Reviewed by Marianne from "Let's Read"
We were lucky to have a Norwegian member in our book club who is a huge fan of this author, she was the right mediator between us and the world Knut Hamsun takes us too.
She had a difficult time to choose her favourite book of her favourite author, the other good ones according to her: "Victoria", "Hunger", "Growth of the Soil". She studied this one at school.
It’s fascinating how the author describes nature and makes it come alive. He smells the forest, paints a picture, reminds us of our youth, love, culture, nature, civilization. It’s an echo of childhood and youth for some of us, the inner soul of the human being, he loved to explore that. There is a struggle between opposites, men and women, nature and town, the love story is eminent, there are obstacles, pride, jealousy.
We liked the symbolism and the metaphors, e.g. the changing seasons.
Mythology plays a big part in the novel, the division between his love of nature and with people, we were taken by his love of nature.
The descriptions both of nature as well as the characters are beautiful. There were a lot of interactive descriptions as well as psychological analogies and comparisons.
Someone approached the book with an obtuse mind, yet, she could identify.
Conclusion: this tells us something about the dream and the longing, better than the life itself.
And even though not all of us were swept away by the story, we agreed it had been a very interesting read.
The question came up whether his characters in other novels are also dysfunctional? The answer to that: absolutely. He investigates the mind. His love to nature is tremendous, there is some extreme nature above the arctic circle.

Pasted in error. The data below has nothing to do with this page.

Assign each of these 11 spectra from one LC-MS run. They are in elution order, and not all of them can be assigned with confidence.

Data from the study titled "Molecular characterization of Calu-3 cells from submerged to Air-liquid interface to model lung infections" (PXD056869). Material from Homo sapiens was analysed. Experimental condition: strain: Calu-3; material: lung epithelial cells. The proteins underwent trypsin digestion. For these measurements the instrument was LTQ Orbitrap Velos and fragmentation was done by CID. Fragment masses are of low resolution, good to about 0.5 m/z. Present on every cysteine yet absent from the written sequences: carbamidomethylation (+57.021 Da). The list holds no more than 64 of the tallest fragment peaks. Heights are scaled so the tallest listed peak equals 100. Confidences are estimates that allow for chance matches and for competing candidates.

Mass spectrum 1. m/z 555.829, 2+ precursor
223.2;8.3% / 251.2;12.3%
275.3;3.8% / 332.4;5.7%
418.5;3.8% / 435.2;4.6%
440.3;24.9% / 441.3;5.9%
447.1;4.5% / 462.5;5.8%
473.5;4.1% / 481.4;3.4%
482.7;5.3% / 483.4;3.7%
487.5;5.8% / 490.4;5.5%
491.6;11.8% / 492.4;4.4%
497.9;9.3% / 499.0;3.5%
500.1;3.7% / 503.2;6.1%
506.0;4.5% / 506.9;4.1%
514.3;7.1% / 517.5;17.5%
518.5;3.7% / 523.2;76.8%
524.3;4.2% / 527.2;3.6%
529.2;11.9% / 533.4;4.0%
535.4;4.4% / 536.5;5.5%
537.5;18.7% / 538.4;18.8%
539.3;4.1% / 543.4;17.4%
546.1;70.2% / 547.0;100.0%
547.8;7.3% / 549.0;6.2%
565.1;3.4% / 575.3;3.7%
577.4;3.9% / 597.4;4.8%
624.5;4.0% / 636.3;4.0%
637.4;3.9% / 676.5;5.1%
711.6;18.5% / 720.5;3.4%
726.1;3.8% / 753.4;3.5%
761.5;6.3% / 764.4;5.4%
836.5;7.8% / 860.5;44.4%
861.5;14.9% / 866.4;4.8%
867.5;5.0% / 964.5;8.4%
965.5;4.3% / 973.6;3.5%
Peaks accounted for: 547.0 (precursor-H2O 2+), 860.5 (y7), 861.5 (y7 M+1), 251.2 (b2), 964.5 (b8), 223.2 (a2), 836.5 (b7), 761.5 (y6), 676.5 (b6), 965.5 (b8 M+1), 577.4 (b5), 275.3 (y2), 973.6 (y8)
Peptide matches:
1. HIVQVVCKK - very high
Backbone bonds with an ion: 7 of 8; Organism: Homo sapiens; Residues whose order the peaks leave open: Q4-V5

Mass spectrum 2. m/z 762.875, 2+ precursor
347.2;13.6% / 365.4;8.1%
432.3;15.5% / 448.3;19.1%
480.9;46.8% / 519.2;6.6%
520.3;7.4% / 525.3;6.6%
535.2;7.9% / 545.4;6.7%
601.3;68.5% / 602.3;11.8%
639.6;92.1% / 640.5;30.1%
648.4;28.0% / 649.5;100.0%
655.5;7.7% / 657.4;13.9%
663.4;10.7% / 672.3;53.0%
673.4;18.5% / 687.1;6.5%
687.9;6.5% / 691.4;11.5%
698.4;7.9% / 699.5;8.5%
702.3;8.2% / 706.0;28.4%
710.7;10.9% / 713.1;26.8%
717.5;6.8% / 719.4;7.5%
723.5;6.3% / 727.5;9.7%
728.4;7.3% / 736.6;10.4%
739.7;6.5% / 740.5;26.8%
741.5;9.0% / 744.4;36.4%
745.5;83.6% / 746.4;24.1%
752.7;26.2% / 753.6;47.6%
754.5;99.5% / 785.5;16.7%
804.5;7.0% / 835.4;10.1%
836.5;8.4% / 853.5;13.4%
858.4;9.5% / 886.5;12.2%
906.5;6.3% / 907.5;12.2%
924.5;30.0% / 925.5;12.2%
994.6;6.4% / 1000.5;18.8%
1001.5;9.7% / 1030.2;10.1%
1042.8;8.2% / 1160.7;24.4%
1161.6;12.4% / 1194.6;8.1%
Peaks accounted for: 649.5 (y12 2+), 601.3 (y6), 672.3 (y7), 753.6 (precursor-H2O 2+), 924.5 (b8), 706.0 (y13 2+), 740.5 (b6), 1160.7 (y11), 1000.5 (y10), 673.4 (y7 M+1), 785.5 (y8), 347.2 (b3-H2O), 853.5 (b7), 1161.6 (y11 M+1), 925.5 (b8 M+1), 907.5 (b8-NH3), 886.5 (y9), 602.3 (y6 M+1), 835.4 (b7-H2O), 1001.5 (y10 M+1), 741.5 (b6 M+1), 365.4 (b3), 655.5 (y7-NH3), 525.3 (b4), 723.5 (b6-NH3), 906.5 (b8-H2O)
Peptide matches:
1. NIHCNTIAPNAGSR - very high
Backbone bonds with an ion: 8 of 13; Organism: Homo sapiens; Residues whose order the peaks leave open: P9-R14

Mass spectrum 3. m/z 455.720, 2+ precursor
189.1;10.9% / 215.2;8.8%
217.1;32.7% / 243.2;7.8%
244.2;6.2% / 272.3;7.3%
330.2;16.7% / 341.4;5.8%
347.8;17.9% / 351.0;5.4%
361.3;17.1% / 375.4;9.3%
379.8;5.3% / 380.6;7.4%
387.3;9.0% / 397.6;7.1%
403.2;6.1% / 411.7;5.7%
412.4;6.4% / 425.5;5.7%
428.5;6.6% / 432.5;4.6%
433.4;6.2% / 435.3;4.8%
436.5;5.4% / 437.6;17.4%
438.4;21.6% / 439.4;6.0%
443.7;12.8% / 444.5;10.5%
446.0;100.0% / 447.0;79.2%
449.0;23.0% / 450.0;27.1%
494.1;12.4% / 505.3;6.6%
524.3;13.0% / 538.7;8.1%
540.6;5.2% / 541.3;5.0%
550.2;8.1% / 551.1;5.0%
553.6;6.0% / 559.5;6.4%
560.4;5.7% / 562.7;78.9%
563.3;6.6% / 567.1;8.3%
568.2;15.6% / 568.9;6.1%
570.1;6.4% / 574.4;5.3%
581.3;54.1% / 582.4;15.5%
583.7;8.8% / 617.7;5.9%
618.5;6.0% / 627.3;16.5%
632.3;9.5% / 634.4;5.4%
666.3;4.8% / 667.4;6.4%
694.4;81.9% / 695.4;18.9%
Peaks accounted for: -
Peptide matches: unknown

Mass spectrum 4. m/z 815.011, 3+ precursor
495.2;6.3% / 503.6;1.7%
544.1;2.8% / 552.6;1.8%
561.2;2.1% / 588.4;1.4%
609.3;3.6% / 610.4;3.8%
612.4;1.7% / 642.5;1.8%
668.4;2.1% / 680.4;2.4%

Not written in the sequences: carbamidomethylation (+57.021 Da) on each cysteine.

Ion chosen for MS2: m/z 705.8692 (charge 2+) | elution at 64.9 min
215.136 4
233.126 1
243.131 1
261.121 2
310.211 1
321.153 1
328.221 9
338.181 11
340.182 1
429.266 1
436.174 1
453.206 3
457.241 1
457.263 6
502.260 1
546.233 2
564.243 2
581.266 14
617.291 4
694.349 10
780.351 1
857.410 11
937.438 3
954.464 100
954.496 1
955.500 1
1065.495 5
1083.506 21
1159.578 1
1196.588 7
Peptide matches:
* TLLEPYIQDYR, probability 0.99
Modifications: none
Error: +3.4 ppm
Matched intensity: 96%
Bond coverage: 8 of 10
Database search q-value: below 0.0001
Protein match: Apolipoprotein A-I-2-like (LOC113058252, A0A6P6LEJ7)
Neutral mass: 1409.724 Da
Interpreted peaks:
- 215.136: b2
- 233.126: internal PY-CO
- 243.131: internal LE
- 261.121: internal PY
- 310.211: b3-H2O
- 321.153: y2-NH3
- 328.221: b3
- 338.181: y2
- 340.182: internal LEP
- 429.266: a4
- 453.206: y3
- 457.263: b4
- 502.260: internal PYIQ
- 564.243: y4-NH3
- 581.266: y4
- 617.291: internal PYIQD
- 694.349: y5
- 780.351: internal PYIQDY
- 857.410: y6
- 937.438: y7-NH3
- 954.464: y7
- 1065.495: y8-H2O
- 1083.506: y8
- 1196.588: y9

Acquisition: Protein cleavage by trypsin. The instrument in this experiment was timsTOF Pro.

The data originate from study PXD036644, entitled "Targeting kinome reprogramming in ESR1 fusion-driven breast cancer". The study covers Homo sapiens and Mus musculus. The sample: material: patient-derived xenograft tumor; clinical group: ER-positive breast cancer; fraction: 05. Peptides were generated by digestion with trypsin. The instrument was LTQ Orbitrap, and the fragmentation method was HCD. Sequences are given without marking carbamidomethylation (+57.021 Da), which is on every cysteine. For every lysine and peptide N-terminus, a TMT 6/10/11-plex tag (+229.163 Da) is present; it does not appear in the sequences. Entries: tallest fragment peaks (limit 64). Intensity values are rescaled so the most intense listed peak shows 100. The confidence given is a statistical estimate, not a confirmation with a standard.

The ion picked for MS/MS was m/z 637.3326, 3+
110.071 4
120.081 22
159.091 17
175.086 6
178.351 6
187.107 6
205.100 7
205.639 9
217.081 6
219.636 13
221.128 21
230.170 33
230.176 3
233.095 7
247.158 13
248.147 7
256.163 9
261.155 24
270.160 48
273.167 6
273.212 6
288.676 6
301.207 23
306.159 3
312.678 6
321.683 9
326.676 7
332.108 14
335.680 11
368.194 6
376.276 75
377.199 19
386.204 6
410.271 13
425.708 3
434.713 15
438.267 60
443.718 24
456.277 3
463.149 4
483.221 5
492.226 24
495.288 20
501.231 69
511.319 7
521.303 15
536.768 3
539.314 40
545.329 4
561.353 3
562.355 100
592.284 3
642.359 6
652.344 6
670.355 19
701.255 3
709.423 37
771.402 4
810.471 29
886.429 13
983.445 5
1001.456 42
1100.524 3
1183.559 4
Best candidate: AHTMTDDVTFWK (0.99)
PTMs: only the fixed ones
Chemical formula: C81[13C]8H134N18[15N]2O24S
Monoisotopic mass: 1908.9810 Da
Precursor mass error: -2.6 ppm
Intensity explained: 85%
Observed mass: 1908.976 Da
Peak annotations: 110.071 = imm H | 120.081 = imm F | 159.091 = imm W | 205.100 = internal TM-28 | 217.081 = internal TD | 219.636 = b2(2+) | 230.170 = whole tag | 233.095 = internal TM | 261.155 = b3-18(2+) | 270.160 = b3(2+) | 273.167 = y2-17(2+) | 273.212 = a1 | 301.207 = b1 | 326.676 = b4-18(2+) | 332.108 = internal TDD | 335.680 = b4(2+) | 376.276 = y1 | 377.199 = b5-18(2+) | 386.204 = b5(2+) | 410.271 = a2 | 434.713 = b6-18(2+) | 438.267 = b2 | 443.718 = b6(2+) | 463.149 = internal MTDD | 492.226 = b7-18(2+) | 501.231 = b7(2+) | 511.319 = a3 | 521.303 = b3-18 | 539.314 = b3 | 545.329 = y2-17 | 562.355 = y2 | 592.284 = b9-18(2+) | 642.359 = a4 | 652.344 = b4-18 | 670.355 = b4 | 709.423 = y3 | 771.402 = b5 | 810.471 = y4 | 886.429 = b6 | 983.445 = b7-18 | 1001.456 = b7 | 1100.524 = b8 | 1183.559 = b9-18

Knut Hamsum has and is one of the favourite authors of many of his colleagues, even other Nobel prize recipients like Thomas Mann, Hermann Hesse and Ernest Hemingway. He has influenced all sorts of literature and not just written his own. Definitely deserved his Nobel Prize.
From the back cover: "One of Knut Hamsun's most famous works, "Pan" is the story of Lieutenant Thomas Glahn, an ex-military man who lives alone in the woods with his faithful dog Aesop. Glahn's life changes when he meets Edvarda, a merchant's daughter, whom he quickly falls in love with. She, however, is not entirely faithful to him, which affects him profoundly. "Pan" is a fascinating study in the psychological impact of unrequited love and helped to win the Nobel Prize in Literature for Hamsun."
Knut Hamsun received the Nobel Prize for Literature in 1920 "for his monumental work, 'Growth of the Soil'".